- Its glass door was broken.
- Its replacement Plexiglas door was broken.
- Its replacement cellophane door was ripped from the staples.
- A large quantity of water was dumped into the library, damaging its floor as well as the books inside.
Who does this to a little free library? Who?
(a) Drunken Red Sox fans?
I consulted T, who replied, “I’m thinking either someone who hates libraries, or someone who hates free things. An illiterate capitalist.”
Me: A nice segue into the title of this post.
T: It could be someone who hates little things too.
A few of us discussed the matter of Dana Schutz’s painting at the April meeting. For me, the issue comes down to artistic freedom versus artistic responsibility. (One of our values being “both/and,” I’ll note that these are not necessarily in opposition.) Something I realized after the meeting was that while I had taken pains to present both points of view in the handout posted here, in fact the artistic freedom (“for the painting”) argument is amply represented in our white-dominated culture. What’s lacking, I feel, is a broadly understood argument for artistic responsibility. Therefore, I recommend that interested folks check out “The Case Against Dana Schutz” by Josephine Livingstone and Lovia Gyarkye at The New Republic. Speaking personally, the great effort it took to open my mind to the idea that I should, need and ought not to write on whatever subject inspires me—to take on board that I might not have a right to do that, and, perhaps more to the point, that I can lovingly and thoughtfully choose not to—the very difficulty of taking that step reminds me how powerful white supremacy is.
Edit: A letter from L.M. Williams in the April 24 issue of The New Yorker makes the point with clarity.
Much has been said in Schutz’s defense about art as empathy and the importance of resisting self-censorship. These are fail-safe points in discussions of artistic freedom, and they sidestep a foundational problem: the decision to make art without regard for the lives involved, and no matter the consequences. Even well-intentioned artistic empathy can become a form of trespass when it comes uninvited and replays the damage done to the people with whom the artist seeks to stand. The kind of racist violence depicted in “Open Casket” still happens, and still goes unpunished. Protesters, in asking, “Where are the images of Till’s murderers?,” are asking why America memorializes hate crimes against its black citizens by gazing at the victims instead of by holding the perpetrators accountable.
Anway, I’m retiring my three-post March to Fascism tag. See, when I started it on January third, I really thought we all needed to keep a sharp and educated eye on the White House in order to recognize and call out signs of incipient despotism. That turned out to be totally untrue. A three-year-old under a blanket could recognize this administration’s incipient despotism. The lunacy of it all is in my face every single day from morning to night. I recommend VSB and Luvvie as commentators who can ease the pain for a few moments at a time by expressing our national predicament with concision, insight and outrage.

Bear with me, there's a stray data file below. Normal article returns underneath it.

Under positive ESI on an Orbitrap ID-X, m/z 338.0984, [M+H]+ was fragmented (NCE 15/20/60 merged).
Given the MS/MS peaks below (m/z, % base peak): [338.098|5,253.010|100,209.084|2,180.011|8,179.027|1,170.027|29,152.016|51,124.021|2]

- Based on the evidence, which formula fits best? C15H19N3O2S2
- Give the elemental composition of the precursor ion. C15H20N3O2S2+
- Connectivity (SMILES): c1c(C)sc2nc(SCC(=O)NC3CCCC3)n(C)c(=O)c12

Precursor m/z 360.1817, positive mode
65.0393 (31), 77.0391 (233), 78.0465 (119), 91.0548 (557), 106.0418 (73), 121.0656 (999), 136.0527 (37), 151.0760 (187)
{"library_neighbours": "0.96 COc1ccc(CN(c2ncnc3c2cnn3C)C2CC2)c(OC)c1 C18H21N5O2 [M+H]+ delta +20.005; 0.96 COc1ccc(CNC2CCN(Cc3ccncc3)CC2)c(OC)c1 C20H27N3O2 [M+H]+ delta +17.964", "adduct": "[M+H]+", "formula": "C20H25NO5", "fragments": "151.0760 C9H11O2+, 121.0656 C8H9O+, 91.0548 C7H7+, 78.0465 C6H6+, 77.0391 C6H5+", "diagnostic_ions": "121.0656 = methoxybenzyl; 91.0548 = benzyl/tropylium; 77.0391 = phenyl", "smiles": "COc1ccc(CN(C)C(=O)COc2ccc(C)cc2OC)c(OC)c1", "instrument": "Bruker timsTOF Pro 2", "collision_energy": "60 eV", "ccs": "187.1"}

Several of the nominees are millionaires or billionaires and have vast webs of financial interests that must be untangled. . . . Norman Eisen, Mr. Obama’s ethics counsel in his first term, said the paperwork delays were “totally unheard-of.”
“America Becomes a Stan” by Paul Krugman
Americans used to find the antics of these regimes, with their tinpot dictators, funny. But who’s laughing now?
“Trump private security force ‘playing with fire’” by Kenneth P. Vogel
Trump spokeswoman Hope Hicks declined to respond to a series of questions about the private security officials, who is paying them, their relationship with the Secret Service, whether they’re armed and what their roles will be after inauguration.
I’m in the supermarket waiting to buy a pound of salmon when I realize someone is trying to get my attention. “Ma’am? Ma’am?” she says to me. She is a brown-skinned woman with her hair in a ponytail. “I was just admiring your”—here I assume she’s going to say “coat,” as I am wearing a truly awesome garnet-colored vintage bouclé coat—“backpack.”
The thing about my backpack is until recently it said “Black Lives Matter,” discreetly, in Sharpied letters on gray canvas. Last week I got a paint pen and operated on the letters until they were much more noticeable. Aha! I think. “Oh, thanks!” I say. Read more
One of the things I decided to do for myself this post-divoss winter was re-watch every episode of “The Wire.” I couldn’t remember when I saw it originally, so I searched my Gmail, which is keeping my history for me (here’s a disturbing quote on that subject from the greatest zombie book ever). Apparently I first watched the show in the spring and summer of 2010. So it’s been over four years, and in that time I’ve rewatched Season One once. I finished S1 for the third time last week and yesterday moved on to Season Two. It was Ta-Nehisi Coates’s spirited Twitter defense of S2 that made me want to do the whole thing all over again, but I still find this season less compelling, and for the same reason I did originally: because it’s less Black. Read more
Here are some other things I heard. Read more